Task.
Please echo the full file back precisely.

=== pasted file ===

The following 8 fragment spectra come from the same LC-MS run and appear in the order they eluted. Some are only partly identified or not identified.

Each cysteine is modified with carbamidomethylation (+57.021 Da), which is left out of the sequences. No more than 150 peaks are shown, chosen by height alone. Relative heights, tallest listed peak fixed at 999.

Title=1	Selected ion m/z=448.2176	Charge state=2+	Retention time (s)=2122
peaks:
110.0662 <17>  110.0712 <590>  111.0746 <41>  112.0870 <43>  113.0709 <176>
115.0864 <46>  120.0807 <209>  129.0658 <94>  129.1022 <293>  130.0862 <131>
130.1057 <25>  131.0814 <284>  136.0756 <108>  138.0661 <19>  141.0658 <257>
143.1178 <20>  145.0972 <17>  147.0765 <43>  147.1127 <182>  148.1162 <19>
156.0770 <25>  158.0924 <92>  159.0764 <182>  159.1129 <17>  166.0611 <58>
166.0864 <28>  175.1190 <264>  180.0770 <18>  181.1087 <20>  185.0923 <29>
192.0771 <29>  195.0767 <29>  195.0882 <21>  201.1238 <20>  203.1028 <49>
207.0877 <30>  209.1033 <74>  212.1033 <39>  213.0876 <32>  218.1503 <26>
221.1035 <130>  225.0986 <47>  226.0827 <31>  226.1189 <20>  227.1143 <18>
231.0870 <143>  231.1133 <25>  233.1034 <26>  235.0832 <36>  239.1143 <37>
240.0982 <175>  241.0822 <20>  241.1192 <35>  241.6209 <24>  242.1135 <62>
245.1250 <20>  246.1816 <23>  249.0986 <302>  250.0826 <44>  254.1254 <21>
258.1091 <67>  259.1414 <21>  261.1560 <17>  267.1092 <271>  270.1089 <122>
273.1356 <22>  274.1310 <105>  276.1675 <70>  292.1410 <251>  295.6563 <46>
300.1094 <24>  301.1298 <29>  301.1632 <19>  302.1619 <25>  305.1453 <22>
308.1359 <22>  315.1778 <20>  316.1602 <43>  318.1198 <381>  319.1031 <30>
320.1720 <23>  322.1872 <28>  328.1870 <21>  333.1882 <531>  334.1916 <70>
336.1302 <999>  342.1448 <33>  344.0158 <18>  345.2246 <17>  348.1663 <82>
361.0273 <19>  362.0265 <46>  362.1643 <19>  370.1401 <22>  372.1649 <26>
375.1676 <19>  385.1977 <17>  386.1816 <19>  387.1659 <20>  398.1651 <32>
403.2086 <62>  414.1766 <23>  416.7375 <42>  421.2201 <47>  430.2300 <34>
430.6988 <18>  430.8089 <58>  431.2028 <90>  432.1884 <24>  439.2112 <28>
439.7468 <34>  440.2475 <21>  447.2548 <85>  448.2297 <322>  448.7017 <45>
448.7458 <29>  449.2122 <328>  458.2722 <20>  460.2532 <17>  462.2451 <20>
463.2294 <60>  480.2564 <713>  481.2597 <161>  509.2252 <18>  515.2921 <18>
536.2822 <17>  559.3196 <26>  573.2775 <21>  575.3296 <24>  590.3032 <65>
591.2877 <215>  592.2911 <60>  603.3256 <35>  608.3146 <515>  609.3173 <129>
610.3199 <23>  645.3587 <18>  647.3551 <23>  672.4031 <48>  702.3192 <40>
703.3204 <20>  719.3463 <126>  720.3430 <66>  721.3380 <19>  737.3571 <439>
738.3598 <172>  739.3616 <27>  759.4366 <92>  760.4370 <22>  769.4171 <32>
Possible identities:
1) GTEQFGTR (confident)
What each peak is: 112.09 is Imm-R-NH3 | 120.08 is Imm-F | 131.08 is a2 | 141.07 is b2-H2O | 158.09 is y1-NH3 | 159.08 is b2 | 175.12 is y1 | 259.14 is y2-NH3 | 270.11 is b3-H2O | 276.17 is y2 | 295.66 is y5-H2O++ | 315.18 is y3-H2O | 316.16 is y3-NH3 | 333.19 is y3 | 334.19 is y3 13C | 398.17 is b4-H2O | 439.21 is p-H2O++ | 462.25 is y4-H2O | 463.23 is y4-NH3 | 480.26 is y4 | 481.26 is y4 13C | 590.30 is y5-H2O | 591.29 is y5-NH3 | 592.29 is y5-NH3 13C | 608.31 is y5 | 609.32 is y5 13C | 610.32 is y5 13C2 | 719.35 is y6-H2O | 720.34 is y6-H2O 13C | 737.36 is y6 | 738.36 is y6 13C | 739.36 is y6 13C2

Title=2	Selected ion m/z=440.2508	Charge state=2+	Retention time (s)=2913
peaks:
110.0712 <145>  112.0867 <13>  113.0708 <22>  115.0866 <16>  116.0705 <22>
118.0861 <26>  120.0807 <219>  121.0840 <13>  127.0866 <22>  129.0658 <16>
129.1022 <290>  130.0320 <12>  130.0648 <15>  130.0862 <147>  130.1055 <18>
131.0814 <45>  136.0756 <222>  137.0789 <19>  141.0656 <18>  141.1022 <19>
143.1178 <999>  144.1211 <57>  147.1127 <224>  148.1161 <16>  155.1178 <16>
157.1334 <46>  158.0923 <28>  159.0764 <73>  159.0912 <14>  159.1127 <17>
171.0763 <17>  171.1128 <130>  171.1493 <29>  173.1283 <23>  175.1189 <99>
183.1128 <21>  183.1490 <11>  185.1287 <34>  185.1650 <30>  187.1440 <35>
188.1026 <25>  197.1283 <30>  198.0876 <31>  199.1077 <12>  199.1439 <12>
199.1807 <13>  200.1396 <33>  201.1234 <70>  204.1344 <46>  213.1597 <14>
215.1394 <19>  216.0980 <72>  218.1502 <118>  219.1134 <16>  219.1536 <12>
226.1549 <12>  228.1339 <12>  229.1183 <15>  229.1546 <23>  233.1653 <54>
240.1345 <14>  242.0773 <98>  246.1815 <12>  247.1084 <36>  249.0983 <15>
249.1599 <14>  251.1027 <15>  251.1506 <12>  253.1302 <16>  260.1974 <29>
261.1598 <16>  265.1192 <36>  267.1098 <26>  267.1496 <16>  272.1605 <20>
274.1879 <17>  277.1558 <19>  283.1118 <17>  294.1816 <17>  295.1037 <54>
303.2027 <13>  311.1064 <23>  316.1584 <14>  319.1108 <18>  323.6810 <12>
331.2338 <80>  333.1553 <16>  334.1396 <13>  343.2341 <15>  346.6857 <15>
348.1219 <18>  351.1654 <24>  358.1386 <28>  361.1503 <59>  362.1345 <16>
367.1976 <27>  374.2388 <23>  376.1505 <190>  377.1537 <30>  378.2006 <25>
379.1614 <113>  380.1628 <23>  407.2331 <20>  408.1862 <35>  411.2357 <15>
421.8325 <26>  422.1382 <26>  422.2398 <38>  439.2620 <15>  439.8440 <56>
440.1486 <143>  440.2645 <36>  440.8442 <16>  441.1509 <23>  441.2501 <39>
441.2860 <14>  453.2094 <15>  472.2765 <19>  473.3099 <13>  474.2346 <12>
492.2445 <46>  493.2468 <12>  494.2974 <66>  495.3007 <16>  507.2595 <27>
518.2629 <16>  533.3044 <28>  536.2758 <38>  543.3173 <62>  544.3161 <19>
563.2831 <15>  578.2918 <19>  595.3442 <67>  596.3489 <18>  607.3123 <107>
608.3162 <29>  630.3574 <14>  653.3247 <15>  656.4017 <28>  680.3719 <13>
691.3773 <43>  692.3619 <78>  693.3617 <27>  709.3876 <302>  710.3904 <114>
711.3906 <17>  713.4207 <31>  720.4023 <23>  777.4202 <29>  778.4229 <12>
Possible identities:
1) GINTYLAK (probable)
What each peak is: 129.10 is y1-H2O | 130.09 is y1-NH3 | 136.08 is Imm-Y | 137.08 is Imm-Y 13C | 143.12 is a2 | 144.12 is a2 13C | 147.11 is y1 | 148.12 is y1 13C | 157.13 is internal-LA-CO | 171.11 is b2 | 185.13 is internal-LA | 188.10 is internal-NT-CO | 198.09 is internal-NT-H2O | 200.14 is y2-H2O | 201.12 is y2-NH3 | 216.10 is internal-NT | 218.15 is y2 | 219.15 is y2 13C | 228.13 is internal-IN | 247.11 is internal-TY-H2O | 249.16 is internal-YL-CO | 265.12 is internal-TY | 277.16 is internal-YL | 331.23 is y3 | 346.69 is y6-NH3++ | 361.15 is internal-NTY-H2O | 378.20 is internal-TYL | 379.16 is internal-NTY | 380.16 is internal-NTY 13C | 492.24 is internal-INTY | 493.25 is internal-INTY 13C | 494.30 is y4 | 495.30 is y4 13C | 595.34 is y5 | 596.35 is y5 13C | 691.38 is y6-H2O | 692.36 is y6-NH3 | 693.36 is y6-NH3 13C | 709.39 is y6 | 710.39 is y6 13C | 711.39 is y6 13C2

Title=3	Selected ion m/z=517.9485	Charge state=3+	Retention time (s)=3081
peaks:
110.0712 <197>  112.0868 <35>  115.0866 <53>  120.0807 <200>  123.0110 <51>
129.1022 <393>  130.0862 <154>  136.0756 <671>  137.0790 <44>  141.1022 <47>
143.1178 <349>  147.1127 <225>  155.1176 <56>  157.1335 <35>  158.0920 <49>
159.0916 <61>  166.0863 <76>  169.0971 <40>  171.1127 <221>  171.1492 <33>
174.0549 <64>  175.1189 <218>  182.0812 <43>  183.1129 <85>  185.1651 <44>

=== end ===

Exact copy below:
The following 8 fragment spectra come from the same LC-MS run and appear in the order they eluted. Some are only partly identified or not identified.

Each cysteine is modified with carbamidomethylation (+57.021 Da), which is left out of the sequences. No more than 150 peaks are shown, chosen by height alone. Relative heights, tallest listed peak fixed at 999.

Title=1	Selected ion m/z=448.2176	Charge state=2+	Retention time (s)=2122
peaks:
110.0662 <17>  110.0712 <590>  111.0746 <41>  112.0870 <43>  113.0709 <176>
115.0864 <46>  120.0807 <209>  129.0658 <94>  129.1022 <293>  130.0862 <131>
130.1057 <25>  131.0814 <284>  136.0756 <108>  138.0661 <19>  141.0658 <257>
143.1178 <20>  145.0972 <17>  147.0765 <43>  147.1127 <182>  148.1162 <19>
156.0770 <25>  158.0924 <92>  159.0764 <182>  159.1129 <17>  166.0611 <58>
166.0864 <28>  175.1190 <264>  180.0770 <18>  181.1087 <20>  185.0923 <29>
192.0771 <29>  195.0767 <29>  195.0882 <21>  201.1238 <20>  203.1028 <49>
207.0877 <30>  209.1033 <74>  212.1033 <39>  213.0876 <32>  218.1503 <26>
221.1035 <130>  225.0986 <47>  226.0827 <31>  226.1189 <20>  227.1143 <18>
231.0870 <143>  231.1133 <25>  233.1034 <26>  235.0832 <36>  239.1143 <37>
240.0982 <175>  241.0822 <20>  241.1192 <35>  241.6209 <24>  242.1135 <62>
245.1250 <20>  246.1816 <23>  249.0986 <302>  250.0826 <44>  254.1254 <21>
258.1091 <67>  259.1414 <21>  261.1560 <17>  267.1092 <271>  270.1089 <122>
273.1356 <22>  274.1310 <105>  276.1675 <70>  292.1410 <251>  295.6563 <46>
300.1094 <24>  301.1298 <29>  301.1632 <19>  302.1619 <25>  305.1453 <22>
308.1359 <22>  315.1778 <20>  316.1602 <43>  318.1198 <381>  319.1031 <30>
320.1720 <23>  322.1872 <28>  328.1870 <21>  333.1882 <531>  334.1916 <70>
336.1302 <999>  342.1448 <33>  344.0158 <18>  345.2246 <17>  348.1663 <82>
361.0273 <19>  362.0265 <46>  362.1643 <19>  370.1401 <22>  372.1649 <26>
375.1676 <19>  385.1977 <17>  386.1816 <19>  387.1659 <20>  398.1651 <32>
403.2086 <62>  414.1766 <23>  416.7375 <42>  421.2201 <47>  430.2300 <34>
430.6988 <18>  430.8089 <58>  431.2028 <90>  432.1884 <24>  439.2112 <28>
439.7468 <34>  440.2475 <21>  447.2548 <85>  448.2297 <322>  448.7017 <45>
448.7458 <29>  449.2122 <328>  458.2722 <20>  460.2532 <17>  462.2451 <20>
463.2294 <60>  480.2564 <713>  481.2597 <161>  509.2252 <18>  515.2921 <18>
536.2822 <17>  559.3196 <26>  573.2775 <21>  575.3296 <24>  590.3032 <65>
591.2877 <215>  592.2911 <60>  603.3256 <35>  608.3146 <515>  609.3173 <129>
610.3199 <23>  645.3587 <18>  647.3551 <23>  672.4031 <48>  702.3192 <40>
703.3204 <20>  719.3463 <126>  720.3430 <66>  721.3380 <19>  737.3571 <439>
738.3598 <172>  739.3616 <27>  759.4366 <92>  760.4370 <22>  769.4171 <32>
Possible identities:
1) GTEQFGTR (confident)
What each peak is: 112.09 is Imm-R-NH3 | 120.08 is Imm-F | 131.08 is a2 | 141.07 is b2-H2O | 158.09 is y1-NH3 | 159.08 is b2 | 175.12 is y1 | 259.14 is y2-NH3 | 270.11 is b3-H2O | 276.17 is y2 | 295.66 is y5-H2O++ | 315.18 is y3-H2O | 316.16 is y3-NH3 | 333.19 is y3 | 334.19 is y3 13C | 398.17 is b4-H2O | 439.21 is p-H2O++ | 462.25 is y4-H2O | 463.23 is y4-NH3 | 480.26 is y4 | 481.26 is y4 13C | 590.30 is y5-H2O | 591.29 is y5-NH3 | 592.29 is y5-NH3 13C | 608.31 is y5 | 609.32 is y5 13C | 610.32 is y5 13C2 | 719.35 is y6-H2O | 720.34 is y6-H2O 13C | 737.36 is y6 | 738.36 is y6 13C | 739.36 is y6 13C2

Title=2	Selected ion m/z=440.2508	Charge state=2+	Retention time (s)=2913
peaks:
110.0712 <145>  112.0867 <13>  113.0708 <22>  115.0866 <16>  116.0705 <22>
118.0861 <26>  120.0807 <219>  121.0840 <13>  127.0866 <22>  129.0658 <16>
129.1022 <290>  130.0320 <12>  130.0648 <15>  130.0862 <147>  130.1055 <18>
131.0814 <45>  136.0756 <222>  137.0789 <19>  141.0656 <18>  141.1022 <19>
143.1178 <999>  144.1211 <57>  147.1127 <224>  148.1161 <16>  155.1178 <16>
157.1334 <46>  158.0923 <28>  159.0764 <73>  159.0912 <14>  159.1127 <17>
171.0763 <17>  171.1128 <130>  171.1493 <29>  173.1283 <23>  175.1189 <99>
183.1128 <21>  183.1490 <11>  185.1287 <34>  185.1650 <30>  187.1440 <35>
188.1026 <25>  197.1283 <30>  198.0876 <31>  199.1077 <12>  199.1439 <12>
199.1807 <13>  200.1396 <33>  201.1234 <70>  204.1344 <46>  213.1597 <14>
215.1394 <19>  216.0980 <72>  218.1502 <118>  219.1134 <16>  219.1536 <12>
226.1549 <12>  228.1339 <12>  229.1183 <15>  229.1546 <23>  233.1653 <54>
240.1345 <14>  242.0773 <98>  246.1815 <12>  247.1084 <36>  249.0983 <15>
249.1599 <14>  251.1027 <15>  251.1506 <12>  253.1302 <16>  260.1974 <29>
261.1598 <16>  265.1192 <36>  267.1098 <26>  267.1496 <16>  272.1605 <20>
274.1879 <17>  277.1558 <19>  283.1118 <17>  294.1816 <17>  295.1037 <54>
303.2027 <13>  311.1064 <23>  316.1584 <14>  319.1108 <18>  323.6810 <12>
331.2338 <80>  333.1553 <16>  334.1396 <13>  343.2341 <15>  346.6857 <15>
348.1219 <18>  351.1654 <24>  358.1386 <28>  361.1503 <59>  362.1345 <16>
367.1976 <27>  374.2388 <23>  376.1505 <190>  377.1537 <30>  378.2006 <25>
379.1614 <113>  380.1628 <23>  407.2331 <20>  408.1862 <35>  411.2357 <15>
421.8325 <26>  422.1382 <26>  422.2398 <38>  439.2620 <15>  439.8440 <56>
440.1486 <143>  440.2645 <36>  440.8442 <16>  441.1509 <23>  441.2501 <39>
441.2860 <14>  453.2094 <15>  472.2765 <19>  473.3099 <13>  474.2346 <12>
492.2445 <46>  493.2468 <12>  494.2974 <66>  495.3007 <16>  507.2595 <27>
518.2629 <16>  533.3044 <28>  536.2758 <38>  543.3173 <62>  544.3161 <19>
563.2831 <15>  578.2918 <19>  595.3442 <67>  596.3489 <18>  607.3123 <107>
608.3162 <29>  630.3574 <14>  653.3247 <15>  656.4017 <28>  680.3719 <13>
691.3773 <43>  692.3619 <78>  693.3617 <27>  709.3876 <302>  710.3904 <114>
711.3906 <17>  713.4207 <31>  720.4023 <23>  777.4202 <29>  778.4229 <12>
Possible identities:
1) GINTYLAK (probable)
What each peak is: 129.10 is y1-H2O | 130.09 is y1-NH3 | 136.08 is Imm-Y | 137.08 is Imm-Y 13C | 143.12 is a2 | 144.12 is a2 13C | 147.11 is y1 | 148.12 is y1 13C | 157.13 is internal-LA-CO | 171.11 is b2 | 185.13 is internal-LA | 188.10 is internal-NT-CO | 198.09 is internal-NT-H2O | 200.14 is y2-H2O | 201.12 is y2-NH3 | 216.10 is internal-NT | 218.15 is y2 | 219.15 is y2 13C | 228.13 is internal-IN | 247.11 is internal-TY-H2O | 249.16 is internal-YL-CO | 265.12 is internal-TY | 277.16 is internal-YL | 331.23 is y3 | 346.69 is y6-NH3++ | 361.15 is internal-NTY-H2O | 378.20 is internal-TYL | 379.16 is internal-NTY | 380.16 is internal-NTY 13C | 492.24 is internal-INTY | 493.25 is internal-INTY 13C | 494.30 is y4 | 495.30 is y4 13C | 595.34 is y5 | 596.35 is y5 13C | 691.38 is y6-H2O | 692.36 is y6-NH3 | 693.36 is y6-NH3 13C | 709.39 is y6 | 710.39 is y6 13C | 711.39 is y6 13C2

Title=3	Selected ion m/z=517.9485	Charge state=3+	Retention time (s)=3081
peaks:
110.0712 <197>  112.0868 <35>  115.0866 <53>  120.0807 <200>  123.0110 <51>
129.1022 <393>  130.0862 <154>  136.0756 <671>  137.0790 <44>  141.1022 <47>
143.1178 <349>  147.1127 <225>  155.1176 <56>  157.1335 <35>  158.0920 <49>
159.0916 <61>  166.0863 <76>  169.0971 <40>  171.1127 <221>  171.1492 <33>
174.0549 <64>  175.1189 <218>  182.0812 <43>  183.1129 <85>  185.1651 <44>